Reshuffles are meant to demonstrate the power of a leader, to show that they are in command of their party. But what Ed Miliband, David Cameron and Nick Clegg all revealed this week was not their strengths but their fears.
It was clear that Ed Miliband’s great worry is that in 2015 Labour will look like it is offering a replay of its last stint in government. In policy terms, his answer has been to make clear where he wants to break with the New Labour consensus. First, there were his frequent acts of contrition on immigration, then his conference pledge to freeze energy prices, by law, if elected. In personnel terms, his solution has been to promote a slew of MPs from the 2010 intake. The defining theme of Labour’s reshuffle wasn’t Blairites versus Brownites but the preferment of the new guard: newly elected MPs now make up more than 30 per cent of the shadow cabinet. Tristram Hunt, a protégé of Peter Mandelson’s, can flourish in Miliband’s Labour party because he is a fresh face. One suspects that if he had been in the last government, he wouldn’t be doing so well now.
These new MPs in the shadow cabinet will be sent out to speak for the party at every opportunity. Expect to see the former GMTV presenter Gloria de Piero on television almost as much as she was in her old job. With Hunt at education, Rachel Reeves at work and pensions and Chuka Umunna at Business, the second tier of the shadow cabinet is now dominated by those who weren’t present for the divisions of the Blair/Brown years. But these promotions can’t solve the fundamental problem right at the top of the party: as long as Miliband is leader and, more pertinently, Ed Balls is shadow chancellor, Labour will look like a return to the past. It is still all too easy for the Tories to say that the men who advised Gordon Brown as he crashed the economy are now asking the electorate for the keys back.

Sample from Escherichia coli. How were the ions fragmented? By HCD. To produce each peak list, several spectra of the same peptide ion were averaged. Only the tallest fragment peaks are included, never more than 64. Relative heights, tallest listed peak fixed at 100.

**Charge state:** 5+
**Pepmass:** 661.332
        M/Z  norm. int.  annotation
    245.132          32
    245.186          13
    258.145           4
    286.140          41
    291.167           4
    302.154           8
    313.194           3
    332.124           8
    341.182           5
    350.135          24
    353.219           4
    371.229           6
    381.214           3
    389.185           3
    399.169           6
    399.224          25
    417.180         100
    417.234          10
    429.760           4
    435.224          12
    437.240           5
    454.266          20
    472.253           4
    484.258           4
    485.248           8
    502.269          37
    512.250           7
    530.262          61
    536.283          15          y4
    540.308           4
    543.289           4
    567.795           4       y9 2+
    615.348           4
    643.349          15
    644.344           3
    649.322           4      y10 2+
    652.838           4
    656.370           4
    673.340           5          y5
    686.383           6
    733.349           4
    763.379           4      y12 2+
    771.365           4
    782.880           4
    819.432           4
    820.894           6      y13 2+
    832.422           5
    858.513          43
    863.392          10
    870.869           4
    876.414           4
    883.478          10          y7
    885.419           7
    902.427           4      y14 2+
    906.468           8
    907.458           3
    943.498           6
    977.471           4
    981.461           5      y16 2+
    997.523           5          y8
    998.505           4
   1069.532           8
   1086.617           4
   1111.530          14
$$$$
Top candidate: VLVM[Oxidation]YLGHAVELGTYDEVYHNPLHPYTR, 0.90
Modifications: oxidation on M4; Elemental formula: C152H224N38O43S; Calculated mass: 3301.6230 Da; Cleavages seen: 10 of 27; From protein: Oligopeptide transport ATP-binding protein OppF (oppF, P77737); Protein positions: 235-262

This ‘Eds at the head’ problem is compounded by Andy Burnham, who was health secretary in the last Labour government. Retaining him as shadow health secretary means that the Tories can respond to any criticism by pointing to what happened to the NHS on Labour’s watch. And they do, which makes Burnham so infuriated that he’s threatened to sue the Health Secretary Jeremy Hunt. This is not the action of a man who thinks that he is winning the argument.
Cameron, meanwhile, was busy promoting those who don’t fit the Tory stereotype. Esther McVey, a rare Liverpudlian Tory and another former GMTV anchor, was made a minister of state at the Department of Work and Pensions. Sajid Javid, the son of a Pakistani immigrant bus driver, became financial secretary to the Treasury, the most powerful ministerial role outside the Cabinet. And Kris Hopkins, a Yorkshire MP and former army private, was given the sensitive housing brief. Simultaneously, pale southern males were fired.